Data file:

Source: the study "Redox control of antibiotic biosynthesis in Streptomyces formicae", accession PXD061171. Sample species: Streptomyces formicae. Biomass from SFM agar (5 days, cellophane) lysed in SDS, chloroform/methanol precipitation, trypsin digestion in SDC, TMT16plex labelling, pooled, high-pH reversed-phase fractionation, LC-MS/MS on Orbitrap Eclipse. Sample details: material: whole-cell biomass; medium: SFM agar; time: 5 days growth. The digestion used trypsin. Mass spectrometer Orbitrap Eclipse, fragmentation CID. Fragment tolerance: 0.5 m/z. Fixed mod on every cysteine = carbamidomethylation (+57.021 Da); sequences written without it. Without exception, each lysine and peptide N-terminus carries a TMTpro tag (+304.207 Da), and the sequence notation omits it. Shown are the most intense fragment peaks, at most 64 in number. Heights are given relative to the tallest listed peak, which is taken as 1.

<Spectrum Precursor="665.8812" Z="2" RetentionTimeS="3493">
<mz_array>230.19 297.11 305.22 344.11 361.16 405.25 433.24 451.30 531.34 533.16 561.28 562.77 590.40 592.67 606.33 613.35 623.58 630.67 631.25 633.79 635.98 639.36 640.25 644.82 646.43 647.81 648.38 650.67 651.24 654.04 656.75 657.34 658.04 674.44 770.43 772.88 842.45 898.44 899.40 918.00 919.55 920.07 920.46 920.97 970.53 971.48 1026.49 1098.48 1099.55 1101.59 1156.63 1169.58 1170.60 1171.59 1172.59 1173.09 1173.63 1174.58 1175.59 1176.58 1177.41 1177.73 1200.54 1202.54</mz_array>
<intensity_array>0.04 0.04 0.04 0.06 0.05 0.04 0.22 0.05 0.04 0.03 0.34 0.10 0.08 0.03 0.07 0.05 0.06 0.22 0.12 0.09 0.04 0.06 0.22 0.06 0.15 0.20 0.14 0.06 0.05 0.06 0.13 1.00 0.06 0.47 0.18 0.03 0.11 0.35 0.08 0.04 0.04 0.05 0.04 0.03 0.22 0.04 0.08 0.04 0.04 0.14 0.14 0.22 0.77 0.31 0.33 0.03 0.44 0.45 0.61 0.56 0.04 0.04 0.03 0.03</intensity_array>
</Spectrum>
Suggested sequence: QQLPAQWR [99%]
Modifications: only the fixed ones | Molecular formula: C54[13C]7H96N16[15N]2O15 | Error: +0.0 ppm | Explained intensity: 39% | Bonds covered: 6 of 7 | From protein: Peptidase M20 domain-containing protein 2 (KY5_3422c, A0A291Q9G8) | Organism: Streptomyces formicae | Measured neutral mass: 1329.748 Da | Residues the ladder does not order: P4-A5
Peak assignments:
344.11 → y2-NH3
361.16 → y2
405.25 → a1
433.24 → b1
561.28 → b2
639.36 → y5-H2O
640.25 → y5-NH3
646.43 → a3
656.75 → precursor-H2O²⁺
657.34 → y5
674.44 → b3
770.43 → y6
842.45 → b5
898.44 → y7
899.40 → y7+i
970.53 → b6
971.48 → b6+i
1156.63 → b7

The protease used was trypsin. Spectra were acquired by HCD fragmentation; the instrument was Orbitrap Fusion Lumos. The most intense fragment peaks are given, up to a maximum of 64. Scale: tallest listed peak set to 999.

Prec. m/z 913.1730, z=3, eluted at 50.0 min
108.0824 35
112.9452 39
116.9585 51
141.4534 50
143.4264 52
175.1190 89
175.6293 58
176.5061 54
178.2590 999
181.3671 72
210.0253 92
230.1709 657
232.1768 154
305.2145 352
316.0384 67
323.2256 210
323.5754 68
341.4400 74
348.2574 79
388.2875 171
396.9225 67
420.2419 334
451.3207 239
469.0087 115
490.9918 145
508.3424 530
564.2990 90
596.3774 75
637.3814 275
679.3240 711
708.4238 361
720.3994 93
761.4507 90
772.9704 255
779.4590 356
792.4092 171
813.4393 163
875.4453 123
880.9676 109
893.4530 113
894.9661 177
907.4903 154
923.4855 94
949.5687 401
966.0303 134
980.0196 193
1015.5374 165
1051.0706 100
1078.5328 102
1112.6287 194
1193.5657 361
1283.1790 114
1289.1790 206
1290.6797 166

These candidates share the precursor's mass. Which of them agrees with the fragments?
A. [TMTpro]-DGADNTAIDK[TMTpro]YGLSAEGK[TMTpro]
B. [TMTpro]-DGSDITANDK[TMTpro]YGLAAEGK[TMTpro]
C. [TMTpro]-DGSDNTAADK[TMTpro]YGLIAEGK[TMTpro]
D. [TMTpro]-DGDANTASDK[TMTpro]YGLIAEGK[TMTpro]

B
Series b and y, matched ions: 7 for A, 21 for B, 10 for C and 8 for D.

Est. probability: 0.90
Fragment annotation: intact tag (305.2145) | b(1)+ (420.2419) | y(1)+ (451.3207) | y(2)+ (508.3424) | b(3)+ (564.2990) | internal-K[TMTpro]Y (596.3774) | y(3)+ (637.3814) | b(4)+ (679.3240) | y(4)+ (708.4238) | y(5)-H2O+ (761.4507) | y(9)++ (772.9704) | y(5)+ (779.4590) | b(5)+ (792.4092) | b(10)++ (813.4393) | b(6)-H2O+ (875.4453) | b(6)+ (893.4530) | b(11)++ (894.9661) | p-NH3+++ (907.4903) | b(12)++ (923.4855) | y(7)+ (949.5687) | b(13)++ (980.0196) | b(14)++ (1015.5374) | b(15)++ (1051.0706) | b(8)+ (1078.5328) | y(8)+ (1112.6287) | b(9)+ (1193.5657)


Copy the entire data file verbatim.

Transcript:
Source: the study "Redox control of antibiotic biosynthesis in Streptomyces formicae", accession PXD061171. Sample species: Streptomyces formicae. Biomass from SFM agar (5 days, cellophane) lysed in SDS, chloroform/methanol precipitation, trypsin digestion in SDC, TMT16plex labelling, pooled, high-pH reversed-phase fractionation, LC-MS/MS on Orbitrap Eclipse. Sample details: material: whole-cell biomass; medium: SFM agar; time: 5 days growth. The digestion used trypsin. Mass spectrometer Orbitrap Eclipse, fragmentation CID. Fragment tolerance: 0.5 m/z. Fixed mod on every cysteine = carbamidomethylation (+57.021 Da); sequences written without it. Without exception, each lysine and peptide N-terminus carries a TMTpro tag (+304.207 Da), and the sequence notation omits it. Shown are the most intense fragment peaks, at most 64 in number. Heights are given relative to the tallest listed peak, which is taken as 1.

<Spectrum Precursor="665.8812" Z="2" RetentionTimeS="3493">
<mz_array>230.19 297.11 305.22 344.11 361.16 405.25 433.24 451.30 531.34 533.16 561.28 562.77 590.40 592.67 606.33 613.35 623.58 630.67 631.25 633.79 635.98 639.36 640.25 644.82 646.43 647.81 648.38 650.67 651.24 654.04 656.75 657.34 658.04 674.44 770.43 772.88 842.45 898.44 899.40 918.00 919.55 920.07 920.46 920.97 970.53 971.48 1026.49 1098.48 1099.55 1101.59 1156.63 1169.58 1170.60 1171.59 1172.59 1173.09 1173.63 1174.58 1175.59 1176.58 1177.41 1177.73 1200.54 1202.54</mz_array>
<intensity_array>0.04 0.04 0.04 0.06 0.05 0.04 0.22 0.05 0.04 0.03 0.34 0.10 0.08 0.03 0.07 0.05 0.06 0.22 0.12 0.09 0.04 0.06 0.22 0.06 0.15 0.20 0.14 0.06 0.05 0.06 0.13 1.00 0.06 0.47 0.18 0.03 0.11 0.35 0.08 0.04 0.04 0.05 0.04 0.03 0.22 0.04 0.08 0.04 0.04 0.14 0.14 0.22 0.77 0.31 0.33 0.03 0.44 0.45 0.61 0.56 0.04 0.04 0.03 0.03</intensity_array>
</Spectrum>
Suggested sequence: QQLPAQWR [99%]
Modifications: only the fixed ones | Molecular formula: C54[13C]7H96N16[15N]2O15 | Error: +0.0 ppm | Explained intensity: 39% | Bonds covered: 6 of 7 | From protein: Peptidase M20 domain-containing protein 2 (KY5_3422c, A0A291Q9G8) | Organism: Streptomyces formicae | Measured neutral mass: 1329.748 Da | Residues the ladder does not order: P4-A5
Peak assignments:
344.11 → y2-NH3
361.16 → y2
405.25 → a1
433.24 → b1
561.28 → b2
639.36 → y5-H2O
640.25 → y5-NH3
646.43 → a3
656.75 → precursor-H2O²⁺
657.34 → y5
674.44 → b3
770.43 → y6
842.45 → b5
898.44 → y7
899.40 → y7+i
970.53 → b6
971.48 → b6+i
1156.63 → b7

The protease used was trypsin. Spectra were acquired by HCD fragmentation; the instrument was Orbitrap Fusion Lumos. The most intense fragment peaks are given, up to a maximum of 64. Scale: tallest listed peak set to 999.

Prec. m/z 913.1730, z=3, eluted at 50.0 min
108.0824 35
112.9452 39
116.9585 51
141.4534 50
143.4264 52
175.1190 89
175.6293 58
176.5061 54
178.2590 999
181.3671 72
210.0253 92
230.1709 657
232.1768 154
305.2145 352
316.0384 67
323.2256 210
323.5754 68
341.4400 74
348.2574 79
388.2875 171
396.9225 67
420.2419 334
451.3207 239
469.0087 115
490.9918 145
508.3424 530
564.2990 90
596.3774 75
637.3814 275
679.3240 711
708.4238 361
720.3994 93
761.4507 90
772.9704 255
779.4590 356
792.4092 171
813.4393 163
875.4453 123
880.9676 109
893.4530 113
894.9661 177
907.4903 154
923.4855 94
949.5687 401
966.0303 134
980.0196 193
1015.5374 165
1051.0706 100
1078.5328 102
1112.6287 194
1193.5657 361
1283.1790 114
1289.1790 206
1290.6797 166

These candidates share the precursor's mass. Which of them agrees with the fragments?
A. [TMTpro]-DGADNTAIDK[TMTpro]YGLSAEGK[TMTpro]
B. [TMTpro]-DGSDITANDK[TMTpro]YGLAAEGK[TMTpro]
C. [TMTpro]-DGSDNTAADK[TMTpro]YGLIAEGK[TMTpro]
D. [TMTpro]-DGDANTASDK[TMTpro]YGLIAEGK[TMTpro]

B
Series b and y, matched ions: 7 for A, 21 for B, 10 for C and 8 for D.

Est. probability: 0.90
Fragment annotation: intact tag (305.2145) | b(1)+ (420.2419) | y(1)+ (451.3207) | y(2)+ (508.3424) | b(3)+ (564.2990) | internal-K[TMTpro]Y (596.3774) | y(3)+ (637.3814) | b(4)+ (679.3240) | y(4)+ (708.4238) | y(5)-H2O+ (761.4507) | y(9)++ (772.9704) | y(5)+ (779.4590) | b(5)+ (792.4092) | b(10)++ (813.4393) | b(6)-H2O+ (875.4453) | b(6)+ (893.4530) | b(11)++ (894.9661) | p-NH3+++ (907.4903) | b(12)++ (923.4855) | y(7)+ (949.5687) | b(13)++ (980.0196) | b(14)++ (1015.5374) | b(15)++ (1051.0706) | b(8)+ (1078.5328) | y(8)+ (1112.6287) | b(9)+ (1193.5657)